Sept. 21, 2007:
The U.S. Court of Appeals for the Seventh Circuit ruled that the Illinois horse slaughter ban was constitutional, putting the final nail in the coffin of the last operational horse slaughterhouse in the U.S.


July 9, 2011:
Sen Mary Landrieu (D-LA) and cosponsor Lindsey Graham (R-SC) reintroduced the American Horse Slaughter Protection Act (S. 1176).


Sept. 9, 2011:
The Senate Appropriations Committee approved a version of the agriculture appropriations bill that no longer contained the ban on funding for horse meat inspections.


Nov. 17, 2011:
The agriculture appropriations bill for 2012 was passed by Congress and signed into law without the wording that had prohibited horse meat inspections since 2006.


March 2013:
The Safeguard American Food Exports Act was introduced in both the House and Senate. If passed into law, the Act would declare horsemeat unsafe and ban the sale of horses to slaughter and of horsemeat for human consumption.


April 2013:
The White House released a budget proposal for 2014 that would once again prohibit federal funding of horse meat inspections.


January 2014:
A new federal budget with the horse slaughter prohibition language included was passed by Congress and signed into law by President Obama.

Leslie Potter

Leslie Potter is a graduate of William Woods University where she earned a Bachelor of Science in Equestrian Science with a concentration in saddle seat riding and a minor in Journalism/Mass Communications. She is currently a writer and photographer in Lexington, KY.Potter worked as a barn manager and riding instructor and was a freelance reporter and photographer for the Horsemen's Yankee Pedlar and Saddle Horse Report before moving to Lexington to join Horse Illustrated as Web Editor from 2008 to 2019. Her current equestrian pursuits include being a grown-up lesson kid at an eventing barn and trail riding with her senior Morgan gelding, Snoopy.

View Comments

  • I think it is a good thing because if we don't we will have an overpopulation of horses and they will get disease and die out! Do we want that i don't think so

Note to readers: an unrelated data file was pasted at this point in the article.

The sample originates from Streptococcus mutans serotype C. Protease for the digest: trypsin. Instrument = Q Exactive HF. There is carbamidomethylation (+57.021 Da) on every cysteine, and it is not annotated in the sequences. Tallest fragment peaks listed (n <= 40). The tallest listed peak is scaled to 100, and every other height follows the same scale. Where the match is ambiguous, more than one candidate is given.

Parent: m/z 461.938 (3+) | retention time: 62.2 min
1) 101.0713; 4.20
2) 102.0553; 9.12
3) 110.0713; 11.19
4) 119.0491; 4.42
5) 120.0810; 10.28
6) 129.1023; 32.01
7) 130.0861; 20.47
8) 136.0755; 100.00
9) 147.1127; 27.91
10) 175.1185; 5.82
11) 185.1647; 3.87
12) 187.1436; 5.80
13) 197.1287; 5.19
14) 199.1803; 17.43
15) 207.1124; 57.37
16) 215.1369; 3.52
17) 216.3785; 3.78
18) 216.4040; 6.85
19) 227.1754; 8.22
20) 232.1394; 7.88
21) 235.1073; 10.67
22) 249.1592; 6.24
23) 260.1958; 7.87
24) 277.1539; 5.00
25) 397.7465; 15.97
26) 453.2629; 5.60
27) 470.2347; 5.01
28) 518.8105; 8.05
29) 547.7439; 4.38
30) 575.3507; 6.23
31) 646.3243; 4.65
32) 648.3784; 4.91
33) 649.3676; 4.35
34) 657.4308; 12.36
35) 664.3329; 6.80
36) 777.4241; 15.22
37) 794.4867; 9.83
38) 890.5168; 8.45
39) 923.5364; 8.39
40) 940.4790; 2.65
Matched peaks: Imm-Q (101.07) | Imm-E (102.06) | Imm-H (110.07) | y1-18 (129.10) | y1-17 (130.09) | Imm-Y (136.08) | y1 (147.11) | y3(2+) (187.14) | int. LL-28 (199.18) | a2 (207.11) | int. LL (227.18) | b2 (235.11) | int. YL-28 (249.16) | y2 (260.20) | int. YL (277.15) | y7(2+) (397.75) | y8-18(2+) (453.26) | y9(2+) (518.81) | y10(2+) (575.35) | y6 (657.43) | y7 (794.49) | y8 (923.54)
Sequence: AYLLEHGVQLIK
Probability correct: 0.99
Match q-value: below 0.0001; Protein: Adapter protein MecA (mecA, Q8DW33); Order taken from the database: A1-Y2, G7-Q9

• I am against the USDA opening up inspections for the proposed horse slaughter plant in Gallatin, Missouri, or in any other city or county in Missouri or in the United States. Horses in the U.S. are not raised for human consumption.

    They are our friends and companions, and as such horses are treated with drugs like cats and dogs to a wide variety of vaccinations, bacterins, topical and oral treatments that are not approved for human consumption. We use gloves with topical treatments such as Surpass, because we don't want equine drugs touching our skin, let alone consuming them.

    It's not economical to raise horses for slaughter in the U.S., because it takes a whole lot more money to feed a horse than it does a bovine (or cow), for example. The USDA has no business inspecting a horse slaughter plant that by default will be receiving horses that are not fit for human consumption. The horses they will be receiving have not been raised drug-free for human consumption. That's a fact.

    As a grower of corn, wheat and soybeans, the USDA's reputation directly affects many. The European Union, which is where most of the horse meat would go, has a zero tolerance for Bute (Phenylbutazone) , which is routinely given to horses in the U.S. It is estimated that 90% of horses in the U.S. have been treated with this drug, not to mention all of the other drugs.

    There is no way to test for all of these drugs on every horse destined for slaughter. If you don't believe me, then keep reading. We had a horse at one of the Universities that was sick and on the premises of the University, and it took two days for us to get the test results of one test. Many tests would need to be run on each horse, and there is no way to do this in a timely fashion.

    Most of the horses destined for slaughter are young or middle-aged, and in the prime of their lives. Two that have been rescued from slaughter have gone on and are now showing at the Morgan Grand National level.

    Horse slaughter has no place in America.